Friday, July 6, 2007

Information / Data Security

I hope that a person that commits a theft such as this is punished as severely as a criminal would be for bank theft or robbing a convenience store at gun point. I'd like to gather some of these articles and track what the outcomes are (don't know if time will permit). This is a big issue today whether you work in accounting, medical, retail... All company's really need to do is apply some basic accounting controls to their data (separation of duties, access to assets vs. access to records, etc.), follow through with some physical controls, then let the technology experts advise on data security techniques. Probably more complicated then I'm making it out to be, but if a company can keep its valuable trade secrets then they can protect their valuable customer data.

DATA SECURITY: 2.3M consumer records stolen, sold

Miami Herald via NewsEdge Corporation :

Fidelity National Information Services, the electronic-payment processor that agreed to buy EFunds for about $1.8 billion last month, said an employee stole 2.3 million consumer records and sold them to a data broker.

Certegy Check Services, a Fidelity unit which helps businesses clear checks, sued William Sullivan in a Florida state court to retrieve the information and end its use. The personal, bank account and credit-card data were resold to direct marketers, the Jacksonville company said.

"We don't anticipate losing any business as a result of this situation," Renz Nichols, president of Certegy, said on a conference call. "We have seen no evidence that any credit card or bank account information was used for anything other than marketing."

Banks, financial firms and retailers are focusing on data security after system breaches led to consumer lawsuits and losses. Retailer TJX Cos. said in March that hackers stole at least 45.7 million card numbers, the biggest theft of such data. MasterCard and Visa reported in June 2005 a security breakdown that exposed 40 million cards to fraud.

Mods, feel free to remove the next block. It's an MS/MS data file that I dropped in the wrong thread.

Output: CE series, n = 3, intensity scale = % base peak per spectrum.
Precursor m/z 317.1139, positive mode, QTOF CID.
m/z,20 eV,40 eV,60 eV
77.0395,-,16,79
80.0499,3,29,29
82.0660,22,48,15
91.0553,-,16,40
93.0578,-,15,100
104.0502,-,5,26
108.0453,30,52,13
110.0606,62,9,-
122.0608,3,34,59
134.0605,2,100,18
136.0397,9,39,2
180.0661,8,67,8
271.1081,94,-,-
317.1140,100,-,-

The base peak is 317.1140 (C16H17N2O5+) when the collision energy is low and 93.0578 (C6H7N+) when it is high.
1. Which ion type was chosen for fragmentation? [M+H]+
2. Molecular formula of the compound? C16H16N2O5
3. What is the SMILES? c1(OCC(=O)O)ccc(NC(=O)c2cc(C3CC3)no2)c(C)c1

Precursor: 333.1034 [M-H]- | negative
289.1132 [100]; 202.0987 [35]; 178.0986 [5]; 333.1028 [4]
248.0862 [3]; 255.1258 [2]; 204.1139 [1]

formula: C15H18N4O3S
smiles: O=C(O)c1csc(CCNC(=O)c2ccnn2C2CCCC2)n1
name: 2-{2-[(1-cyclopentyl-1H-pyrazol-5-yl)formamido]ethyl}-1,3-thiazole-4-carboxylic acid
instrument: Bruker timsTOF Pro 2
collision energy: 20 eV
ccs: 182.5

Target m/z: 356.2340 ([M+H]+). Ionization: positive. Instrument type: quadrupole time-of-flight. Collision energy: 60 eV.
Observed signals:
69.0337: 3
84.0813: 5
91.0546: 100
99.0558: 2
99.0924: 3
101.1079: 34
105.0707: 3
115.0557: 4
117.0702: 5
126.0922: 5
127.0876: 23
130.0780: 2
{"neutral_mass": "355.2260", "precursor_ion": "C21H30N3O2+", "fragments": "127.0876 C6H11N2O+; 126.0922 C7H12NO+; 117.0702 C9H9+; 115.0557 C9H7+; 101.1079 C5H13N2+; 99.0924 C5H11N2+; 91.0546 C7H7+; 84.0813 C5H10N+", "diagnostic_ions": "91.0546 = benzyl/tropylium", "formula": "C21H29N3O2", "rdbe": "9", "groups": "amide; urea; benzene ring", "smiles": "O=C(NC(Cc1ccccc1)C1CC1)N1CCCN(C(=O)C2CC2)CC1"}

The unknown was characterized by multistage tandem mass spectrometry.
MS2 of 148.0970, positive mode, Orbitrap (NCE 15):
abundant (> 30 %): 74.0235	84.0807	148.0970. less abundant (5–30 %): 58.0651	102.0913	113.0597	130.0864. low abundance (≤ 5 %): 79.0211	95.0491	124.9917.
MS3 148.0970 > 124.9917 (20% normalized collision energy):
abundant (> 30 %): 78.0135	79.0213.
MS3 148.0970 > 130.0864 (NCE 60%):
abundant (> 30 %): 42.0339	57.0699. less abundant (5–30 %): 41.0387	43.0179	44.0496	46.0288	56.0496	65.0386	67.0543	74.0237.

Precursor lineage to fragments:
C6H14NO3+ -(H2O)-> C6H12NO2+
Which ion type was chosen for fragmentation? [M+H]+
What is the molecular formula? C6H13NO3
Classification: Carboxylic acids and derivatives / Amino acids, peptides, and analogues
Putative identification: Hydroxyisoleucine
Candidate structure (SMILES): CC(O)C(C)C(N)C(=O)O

Certegy also sued Sullivan, formerly a senior database administrator, for misappropriation of trade secrets, breach of fiduciary duty and breach of confidentiality agreements. The complaint didn't specify the amount of damages sought by the company.

Certegy fired Sullivan after it discovered that the information was sold, Michelle Kersch, a spokeswoman for the subsidiary, said. Sullivan was one of five workers with access to the records, Nichols said.

Lawyers for the firm said they didn't have an address or telephone number for Sullivan, who couldn't be reached by Bloomberg News for comment through directory assistance or computer searches.

The stolen data included names, addresses, telephone numbers, birth dates, as well as bank account and credit card information, the company said. After receiving the information, the data broker sold names and addresses, but not customers' entire bank account numbers, to the marketing firms, Nichols said.

The Secret Service, a branch of the U.S. Treasury Department that investigates fraud, is "actively investigating this case," said John Joyce, special agent in charge of the agency's Tampa field office. It's a felony to transfer, possess or use private customer information for unauthorized purposes, he said.

Shares of Fidelity National fell 8 cents to $54.70 in New York Stock Exchange composite trading. The stock has gained 36 percent this year.

"It's the responsibility of institutions like Fidelity to strictly limit access to data, to make sure the people handling the data are people we can trust," said Adam Levine, chairman of Identity Theft 911, a financial services firm in Scottsdale, Arizona.

Certegy, which employs about 1,000 people, is notifying consumers about the data theft, and has alerted credit reporting agencies as well as the Visa and MasterCard networks to be on the look out for fraudulent transactions, Nichols said. As far as the company knows, "no one was financially harmed," he said.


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